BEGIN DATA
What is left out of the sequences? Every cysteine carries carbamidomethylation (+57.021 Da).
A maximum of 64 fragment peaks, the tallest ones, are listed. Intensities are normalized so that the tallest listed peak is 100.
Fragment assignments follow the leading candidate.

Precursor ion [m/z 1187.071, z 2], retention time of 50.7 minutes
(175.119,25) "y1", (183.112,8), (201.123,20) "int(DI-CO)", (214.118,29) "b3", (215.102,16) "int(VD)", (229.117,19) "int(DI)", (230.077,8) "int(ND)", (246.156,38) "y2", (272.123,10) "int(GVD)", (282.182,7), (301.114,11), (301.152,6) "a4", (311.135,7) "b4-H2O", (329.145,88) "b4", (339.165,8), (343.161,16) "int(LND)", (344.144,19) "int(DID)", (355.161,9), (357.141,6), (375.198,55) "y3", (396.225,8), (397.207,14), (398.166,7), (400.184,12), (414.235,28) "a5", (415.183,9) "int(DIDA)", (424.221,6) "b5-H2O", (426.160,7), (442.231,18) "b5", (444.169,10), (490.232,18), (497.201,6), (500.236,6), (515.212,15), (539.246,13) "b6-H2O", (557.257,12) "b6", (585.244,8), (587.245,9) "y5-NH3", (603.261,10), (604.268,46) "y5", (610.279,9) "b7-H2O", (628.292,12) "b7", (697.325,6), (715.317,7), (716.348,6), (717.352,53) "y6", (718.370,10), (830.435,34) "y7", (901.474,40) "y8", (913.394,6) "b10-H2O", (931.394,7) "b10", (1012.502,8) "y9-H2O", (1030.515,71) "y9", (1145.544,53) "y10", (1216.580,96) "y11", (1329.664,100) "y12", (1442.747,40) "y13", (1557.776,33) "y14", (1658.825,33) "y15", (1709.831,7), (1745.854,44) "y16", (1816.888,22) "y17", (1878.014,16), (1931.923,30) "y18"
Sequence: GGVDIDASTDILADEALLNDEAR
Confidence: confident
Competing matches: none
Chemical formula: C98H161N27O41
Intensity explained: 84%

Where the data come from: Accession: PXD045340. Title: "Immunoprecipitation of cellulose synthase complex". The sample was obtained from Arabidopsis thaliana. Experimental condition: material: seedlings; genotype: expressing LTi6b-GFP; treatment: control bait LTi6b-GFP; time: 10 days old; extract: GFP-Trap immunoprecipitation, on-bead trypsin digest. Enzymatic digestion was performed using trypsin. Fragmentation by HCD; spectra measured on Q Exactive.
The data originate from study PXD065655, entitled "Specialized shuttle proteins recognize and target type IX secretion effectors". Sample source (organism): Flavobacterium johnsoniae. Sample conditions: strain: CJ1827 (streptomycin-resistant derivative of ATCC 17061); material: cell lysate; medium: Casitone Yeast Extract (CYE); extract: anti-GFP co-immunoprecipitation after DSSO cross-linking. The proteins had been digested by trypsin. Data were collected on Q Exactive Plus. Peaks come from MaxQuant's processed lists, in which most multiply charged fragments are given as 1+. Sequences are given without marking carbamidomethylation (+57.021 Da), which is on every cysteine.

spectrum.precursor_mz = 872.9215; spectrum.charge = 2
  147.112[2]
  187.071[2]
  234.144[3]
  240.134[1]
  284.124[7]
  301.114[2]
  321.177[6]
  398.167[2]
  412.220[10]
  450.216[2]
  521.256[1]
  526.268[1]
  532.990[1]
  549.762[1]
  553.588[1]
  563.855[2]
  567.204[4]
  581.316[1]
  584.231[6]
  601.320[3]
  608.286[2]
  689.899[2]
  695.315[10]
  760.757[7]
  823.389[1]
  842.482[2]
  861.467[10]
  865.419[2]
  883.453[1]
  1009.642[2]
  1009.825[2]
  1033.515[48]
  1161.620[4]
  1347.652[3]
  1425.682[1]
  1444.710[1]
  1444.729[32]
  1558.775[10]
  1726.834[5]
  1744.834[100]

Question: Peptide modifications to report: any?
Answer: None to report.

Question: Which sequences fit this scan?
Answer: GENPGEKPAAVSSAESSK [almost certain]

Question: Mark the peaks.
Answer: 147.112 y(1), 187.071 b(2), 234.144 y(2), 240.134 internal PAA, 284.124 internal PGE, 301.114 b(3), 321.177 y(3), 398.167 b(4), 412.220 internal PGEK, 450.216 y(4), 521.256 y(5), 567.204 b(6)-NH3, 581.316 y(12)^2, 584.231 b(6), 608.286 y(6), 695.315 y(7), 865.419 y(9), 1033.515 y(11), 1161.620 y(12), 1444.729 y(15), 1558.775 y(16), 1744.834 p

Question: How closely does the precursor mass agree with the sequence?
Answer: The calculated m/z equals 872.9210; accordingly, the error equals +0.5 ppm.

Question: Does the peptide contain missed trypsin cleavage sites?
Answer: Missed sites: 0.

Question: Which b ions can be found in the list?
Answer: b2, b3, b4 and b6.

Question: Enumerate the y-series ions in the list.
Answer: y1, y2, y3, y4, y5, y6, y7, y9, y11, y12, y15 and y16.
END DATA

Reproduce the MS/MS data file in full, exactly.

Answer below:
What is left out of the sequences? Every cysteine carries carbamidomethylation (+57.021 Da).
A maximum of 64 fragment peaks, the tallest ones, are listed. Intensities are normalized so that the tallest listed peak is 100.
Fragment assignments follow the leading candidate.

Precursor ion [m/z 1187.071, z 2], retention time of 50.7 minutes
(175.119,25) "y1", (183.112,8), (201.123,20) "int(DI-CO)", (214.118,29) "b3", (215.102,16) "int(VD)", (229.117,19) "int(DI)", (230.077,8) "int(ND)", (246.156,38) "y2", (272.123,10) "int(GVD)", (282.182,7), (301.114,11), (301.152,6) "a4", (311.135,7) "b4-H2O", (329.145,88) "b4", (339.165,8), (343.161,16) "int(LND)", (344.144,19) "int(DID)", (355.161,9), (357.141,6), (375.198,55) "y3", (396.225,8), (397.207,14), (398.166,7), (400.184,12), (414.235,28) "a5", (415.183,9) "int(DIDA)", (424.221,6) "b5-H2O", (426.160,7), (442.231,18) "b5", (444.169,10), (490.232,18), (497.201,6), (500.236,6), (515.212,15), (539.246,13) "b6-H2O", (557.257,12) "b6", (585.244,8), (587.245,9) "y5-NH3", (603.261,10), (604.268,46) "y5", (610.279,9) "b7-H2O", (628.292,12) "b7", (697.325,6), (715.317,7), (716.348,6), (717.352,53) "y6", (718.370,10), (830.435,34) "y7", (901.474,40) "y8", (913.394,6) "b10-H2O", (931.394,7) "b10", (1012.502,8) "y9-H2O", (1030.515,71) "y9", (1145.544,53) "y10", (1216.580,96) "y11", (1329.664,100) "y12", (1442.747,40) "y13", (1557.776,33) "y14", (1658.825,33) "y15", (1709.831,7), (1745.854,44) "y16", (1816.888,22) "y17", (1878.014,16), (1931.923,30) "y18"
Sequence: GGVDIDASTDILADEALLNDEAR
Confidence: confident
Competing matches: none
Chemical formula: C98H161N27O41
Intensity explained: 84%

Where the data come from: Accession: PXD045340. Title: "Immunoprecipitation of cellulose synthase complex". The sample was obtained from Arabidopsis thaliana. Experimental condition: material: seedlings; genotype: expressing LTi6b-GFP; treatment: control bait LTi6b-GFP; time: 10 days old; extract: GFP-Trap immunoprecipitation, on-bead trypsin digest. Enzymatic digestion was performed using trypsin. Fragmentation by HCD; spectra measured on Q Exactive.
The data originate from study PXD065655, entitled "Specialized shuttle proteins recognize and target type IX secretion effectors". Sample source (organism): Flavobacterium johnsoniae. Sample conditions: strain: CJ1827 (streptomycin-resistant derivative of ATCC 17061); material: cell lysate; medium: Casitone Yeast Extract (CYE); extract: anti-GFP co-immunoprecipitation after DSSO cross-linking. The proteins had been digested by trypsin. Data were collected on Q Exactive Plus. Peaks come from MaxQuant's processed lists, in which most multiply charged fragments are given as 1+. Sequences are given without marking carbamidomethylation (+57.021 Da), which is on every cysteine.

spectrum.precursor_mz = 872.9215; spectrum.charge = 2
  147.112[2]
  187.071[2]
  234.144[3]
  240.134[1]
  284.124[7]
  301.114[2]
  321.177[6]
  398.167[2]
  412.220[10]
  450.216[2]
  521.256[1]
  526.268[1]
  532.990[1]
  549.762[1]
  553.588[1]
  563.855[2]
  567.204[4]
  581.316[1]
  584.231[6]
  601.320[3]
  608.286[2]
  689.899[2]
  695.315[10]
  760.757[7]
  823.389[1]
  842.482[2]
  861.467[10]
  865.419[2]
  883.453[1]
  1009.642[2]
  1009.825[2]
  1033.515[48]
  1161.620[4]
  1347.652[3]
  1425.682[1]
  1444.710[1]
  1444.729[32]
  1558.775[10]
  1726.834[5]
  1744.834[100]

Question: Peptide modifications to report: any?
Answer: None to report.

Question: Which sequences fit this scan?
Answer: GENPGEKPAAVSSAESSK [almost certain]

Question: Mark the peaks.
Answer: 147.112 y(1), 187.071 b(2), 234.144 y(2), 240.134 internal PAA, 284.124 internal PGE, 301.114 b(3), 321.177 y(3), 398.167 b(4), 412.220 internal PGEK, 450.216 y(4), 521.256 y(5), 567.204 b(6)-NH3, 581.316 y(12)^2, 584.231 b(6), 608.286 y(6), 695.315 y(7), 865.419 y(9), 1033.515 y(11), 1161.620 y(12), 1444.729 y(15), 1558.775 y(16), 1744.834 p

Question: How closely does the precursor mass agree with the sequence?
Answer: The calculated m/z equals 872.9210; accordingly, the error equals +0.5 ppm.

Question: Does the peptide contain missed trypsin cleavage sites?
Answer: Missed sites: 0.

Question: Which b ions can be found in the list?
Answer: b2, b3, b4 and b6.

Question: Enumerate the y-series ions in the list.
Answer: y1, y2, y3, y4, y5, y6, y7, y9, y11, y12, y15 and y16.